Two of 2011’s most extraordinary developments point in a single direction.
First, the death of Osama bin Laden was accomplished by means that resembled a police action. A painstaking investigation preceded the operation by a group of special forces roughly the size of a SWAT team. Then came the extensive diplomatic work to improve the critical, complex, and challenging relationship between the United States and Pakistan. The 150,000 U.S. troops amassed in neighboring countries at the time had remarkably little to do with it. The decade of war the United States launched in response to the 9/11 attacks, at the cost of a trillion-plus dollars and many thousands of lives, has failed to accomplish a goal that was finally achieved at a tiny fraction of these costs, through a coordinated action of investigative work, diplomacy, and minimal military force.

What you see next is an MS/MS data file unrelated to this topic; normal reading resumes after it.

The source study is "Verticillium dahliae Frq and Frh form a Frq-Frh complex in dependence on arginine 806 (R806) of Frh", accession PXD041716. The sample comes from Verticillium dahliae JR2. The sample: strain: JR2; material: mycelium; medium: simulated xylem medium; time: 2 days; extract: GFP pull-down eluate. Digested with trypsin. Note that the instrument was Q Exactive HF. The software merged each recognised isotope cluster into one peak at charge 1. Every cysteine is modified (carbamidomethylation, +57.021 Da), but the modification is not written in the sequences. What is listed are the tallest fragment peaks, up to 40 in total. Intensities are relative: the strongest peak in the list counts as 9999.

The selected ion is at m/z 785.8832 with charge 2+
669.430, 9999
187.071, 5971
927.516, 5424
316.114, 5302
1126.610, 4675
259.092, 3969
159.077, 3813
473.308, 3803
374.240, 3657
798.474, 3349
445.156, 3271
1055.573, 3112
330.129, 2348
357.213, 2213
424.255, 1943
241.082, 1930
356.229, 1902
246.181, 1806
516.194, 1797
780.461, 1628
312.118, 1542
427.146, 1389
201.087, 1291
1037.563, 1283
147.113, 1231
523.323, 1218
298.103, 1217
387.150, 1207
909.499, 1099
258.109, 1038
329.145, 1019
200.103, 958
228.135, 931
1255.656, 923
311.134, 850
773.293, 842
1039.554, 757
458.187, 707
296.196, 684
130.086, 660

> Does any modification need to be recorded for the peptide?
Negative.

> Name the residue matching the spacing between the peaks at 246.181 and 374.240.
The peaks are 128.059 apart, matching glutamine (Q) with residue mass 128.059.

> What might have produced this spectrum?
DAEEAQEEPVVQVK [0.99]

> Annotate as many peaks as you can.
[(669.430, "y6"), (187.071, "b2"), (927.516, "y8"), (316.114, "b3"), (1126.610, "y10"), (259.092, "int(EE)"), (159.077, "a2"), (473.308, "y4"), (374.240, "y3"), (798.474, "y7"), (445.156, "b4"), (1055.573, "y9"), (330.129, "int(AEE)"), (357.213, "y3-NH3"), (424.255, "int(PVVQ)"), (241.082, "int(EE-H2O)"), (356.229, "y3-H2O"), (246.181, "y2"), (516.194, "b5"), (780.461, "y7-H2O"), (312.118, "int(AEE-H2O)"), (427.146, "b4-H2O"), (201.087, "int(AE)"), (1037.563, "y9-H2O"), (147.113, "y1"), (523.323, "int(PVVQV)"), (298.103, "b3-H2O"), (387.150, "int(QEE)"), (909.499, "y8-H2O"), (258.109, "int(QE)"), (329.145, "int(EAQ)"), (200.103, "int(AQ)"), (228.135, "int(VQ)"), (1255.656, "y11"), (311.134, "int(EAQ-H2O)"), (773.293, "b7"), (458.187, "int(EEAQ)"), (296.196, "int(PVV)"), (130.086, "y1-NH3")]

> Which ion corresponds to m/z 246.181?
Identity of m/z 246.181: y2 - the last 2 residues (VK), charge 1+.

And second, the various ongoing, transformational struggles known as the Arab Spring point to the possibilities of peaceful change in which the United States has sought to play a supporting role and to deemphasize the role of its military forces.This article was originally published in Institute for Policy Studies.